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Lula v. Network Appliance

May 17, 2006


The opinion of the court was delivered by: David Stewart Cercone United States District Judge



Plaintiff, Mary Louise Lula ("Plaintiff" or "Lula") filed a complaint in this action alleging violations of her rights under Title VII of the Civil Rights Act of 1964, as amended by the Equal Employment Opportunity Act of 1972, and the Civil Rights Act of 1991 ("Title VII"), 42 U.S.C. §2000e-1, et seq., the Age Discrimination in Employment Act ("ADEA") of 1967, 29 U.S.C. § 621, et seq., and the Pennsylvania Human Relations Act ("PHRA"), 43 PA. STAT. § 951 et seq. Lula contends that her employment with Defendant, Network Appliance, Inc. ("Defendant" or "NetApp"), was wrongfully terminated based upon her gender and her age.

Following the close of discovery, NetApp filed a motion for summary judgment pursuant to Rule 56 of the Federal Rules of Civil Procedure, and in support of its motion filed a memorandum of law and a statement of undisputed material facts. Plaintiff has filed a response to NetApp's statement of undisputed material facts, but failed to file a brief in opposition to the motion for summary judgment.*fn1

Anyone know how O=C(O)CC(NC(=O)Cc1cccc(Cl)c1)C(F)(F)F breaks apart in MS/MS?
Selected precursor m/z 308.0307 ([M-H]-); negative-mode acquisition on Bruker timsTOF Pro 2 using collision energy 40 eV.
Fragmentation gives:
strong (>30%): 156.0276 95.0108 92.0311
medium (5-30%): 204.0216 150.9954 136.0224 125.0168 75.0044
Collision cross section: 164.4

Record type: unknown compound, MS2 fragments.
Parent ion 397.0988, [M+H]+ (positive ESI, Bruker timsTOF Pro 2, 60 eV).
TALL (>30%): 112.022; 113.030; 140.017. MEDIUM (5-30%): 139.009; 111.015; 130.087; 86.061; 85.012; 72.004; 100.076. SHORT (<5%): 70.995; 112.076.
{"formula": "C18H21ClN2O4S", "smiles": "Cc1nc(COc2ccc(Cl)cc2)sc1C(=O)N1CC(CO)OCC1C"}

NetApp also filed a motion to strike Lula's response and affidavit. Specifically, NetApp contends that Lula's response to the statement of undisputed material facts must be stricken for failure to comply with Local Rule 56.1, that any denial be accompanied by a citation to a specific portion of the record that supports the denial. NetApp argues that Lula's affidavit should also be stricken because it directly contradicts her sworn testimony and purports to attest to facts about which Lula has no personal knowledge.